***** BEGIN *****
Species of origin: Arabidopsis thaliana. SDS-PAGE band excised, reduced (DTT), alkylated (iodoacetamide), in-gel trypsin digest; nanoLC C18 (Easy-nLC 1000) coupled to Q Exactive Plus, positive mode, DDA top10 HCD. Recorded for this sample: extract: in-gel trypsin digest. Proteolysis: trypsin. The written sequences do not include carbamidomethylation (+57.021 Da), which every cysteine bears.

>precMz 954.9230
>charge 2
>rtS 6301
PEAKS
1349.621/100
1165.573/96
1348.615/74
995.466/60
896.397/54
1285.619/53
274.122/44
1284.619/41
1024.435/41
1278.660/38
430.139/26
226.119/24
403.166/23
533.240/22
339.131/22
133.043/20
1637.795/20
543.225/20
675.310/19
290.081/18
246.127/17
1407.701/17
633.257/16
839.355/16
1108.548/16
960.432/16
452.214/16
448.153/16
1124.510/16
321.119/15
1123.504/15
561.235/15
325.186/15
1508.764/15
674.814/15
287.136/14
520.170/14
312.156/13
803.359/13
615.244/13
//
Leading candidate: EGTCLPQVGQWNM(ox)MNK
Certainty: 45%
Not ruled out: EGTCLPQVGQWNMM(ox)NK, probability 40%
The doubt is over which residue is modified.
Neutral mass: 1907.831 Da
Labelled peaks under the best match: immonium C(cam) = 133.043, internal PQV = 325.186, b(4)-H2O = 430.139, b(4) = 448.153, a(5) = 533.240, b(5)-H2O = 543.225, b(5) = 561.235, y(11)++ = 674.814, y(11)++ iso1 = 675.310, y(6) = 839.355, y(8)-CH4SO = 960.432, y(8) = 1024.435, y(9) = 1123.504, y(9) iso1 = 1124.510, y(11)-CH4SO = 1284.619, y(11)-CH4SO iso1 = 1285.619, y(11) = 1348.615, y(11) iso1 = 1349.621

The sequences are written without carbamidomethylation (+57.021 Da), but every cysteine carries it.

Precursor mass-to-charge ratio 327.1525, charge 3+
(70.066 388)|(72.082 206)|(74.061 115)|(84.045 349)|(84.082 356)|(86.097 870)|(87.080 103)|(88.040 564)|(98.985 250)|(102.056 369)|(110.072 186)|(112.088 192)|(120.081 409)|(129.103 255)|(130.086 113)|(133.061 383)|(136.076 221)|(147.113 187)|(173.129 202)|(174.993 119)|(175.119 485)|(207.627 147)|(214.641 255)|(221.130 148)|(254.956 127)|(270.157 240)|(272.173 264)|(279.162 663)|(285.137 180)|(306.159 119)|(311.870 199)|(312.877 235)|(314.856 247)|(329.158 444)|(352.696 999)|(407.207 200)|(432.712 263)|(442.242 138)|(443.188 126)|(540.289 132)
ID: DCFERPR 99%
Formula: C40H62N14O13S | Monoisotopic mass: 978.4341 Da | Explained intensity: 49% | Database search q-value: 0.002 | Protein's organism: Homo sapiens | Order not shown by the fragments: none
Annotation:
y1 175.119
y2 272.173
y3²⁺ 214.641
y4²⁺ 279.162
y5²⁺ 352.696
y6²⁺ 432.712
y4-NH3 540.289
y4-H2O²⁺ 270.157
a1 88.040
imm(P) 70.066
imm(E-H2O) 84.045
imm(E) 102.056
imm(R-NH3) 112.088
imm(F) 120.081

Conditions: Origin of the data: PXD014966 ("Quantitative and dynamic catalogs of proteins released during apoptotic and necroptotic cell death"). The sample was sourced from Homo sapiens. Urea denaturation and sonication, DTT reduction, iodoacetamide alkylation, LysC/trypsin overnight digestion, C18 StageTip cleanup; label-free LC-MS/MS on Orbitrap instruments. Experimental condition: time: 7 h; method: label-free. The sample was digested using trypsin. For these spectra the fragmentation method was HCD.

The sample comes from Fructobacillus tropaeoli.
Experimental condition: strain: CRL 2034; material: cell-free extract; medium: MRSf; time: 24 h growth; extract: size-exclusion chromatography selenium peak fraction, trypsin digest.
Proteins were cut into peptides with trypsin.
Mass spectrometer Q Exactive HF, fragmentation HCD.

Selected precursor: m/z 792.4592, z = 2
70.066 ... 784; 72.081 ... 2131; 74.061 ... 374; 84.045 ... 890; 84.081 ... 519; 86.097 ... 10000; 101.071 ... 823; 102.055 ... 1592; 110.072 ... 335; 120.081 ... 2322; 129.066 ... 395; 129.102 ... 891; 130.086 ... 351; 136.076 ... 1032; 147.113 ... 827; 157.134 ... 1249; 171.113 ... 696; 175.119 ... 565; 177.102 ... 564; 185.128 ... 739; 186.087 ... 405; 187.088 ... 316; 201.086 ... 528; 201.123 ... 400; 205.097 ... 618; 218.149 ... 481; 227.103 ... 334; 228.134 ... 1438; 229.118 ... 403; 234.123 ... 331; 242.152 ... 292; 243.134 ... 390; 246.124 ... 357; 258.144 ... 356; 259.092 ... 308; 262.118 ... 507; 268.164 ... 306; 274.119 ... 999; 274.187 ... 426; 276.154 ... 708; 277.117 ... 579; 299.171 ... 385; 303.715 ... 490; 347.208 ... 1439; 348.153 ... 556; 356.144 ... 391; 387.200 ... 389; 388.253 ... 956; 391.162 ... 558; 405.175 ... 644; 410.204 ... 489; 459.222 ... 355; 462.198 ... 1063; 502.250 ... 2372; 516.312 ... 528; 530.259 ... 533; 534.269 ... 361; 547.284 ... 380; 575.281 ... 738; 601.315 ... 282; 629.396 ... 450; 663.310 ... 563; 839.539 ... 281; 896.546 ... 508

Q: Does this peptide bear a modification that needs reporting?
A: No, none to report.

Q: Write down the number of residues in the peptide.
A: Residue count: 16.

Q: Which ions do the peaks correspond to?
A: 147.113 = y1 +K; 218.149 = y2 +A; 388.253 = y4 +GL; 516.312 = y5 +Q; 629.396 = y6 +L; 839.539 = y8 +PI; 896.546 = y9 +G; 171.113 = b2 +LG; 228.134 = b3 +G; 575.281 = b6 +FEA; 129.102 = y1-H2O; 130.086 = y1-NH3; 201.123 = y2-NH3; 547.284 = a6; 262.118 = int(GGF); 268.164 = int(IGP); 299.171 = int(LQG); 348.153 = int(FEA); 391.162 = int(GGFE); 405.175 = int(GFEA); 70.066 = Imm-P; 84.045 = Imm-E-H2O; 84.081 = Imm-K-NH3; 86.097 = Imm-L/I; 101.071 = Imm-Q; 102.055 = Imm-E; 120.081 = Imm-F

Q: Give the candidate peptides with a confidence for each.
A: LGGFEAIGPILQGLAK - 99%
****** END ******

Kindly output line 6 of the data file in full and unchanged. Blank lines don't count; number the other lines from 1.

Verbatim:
1349.621/100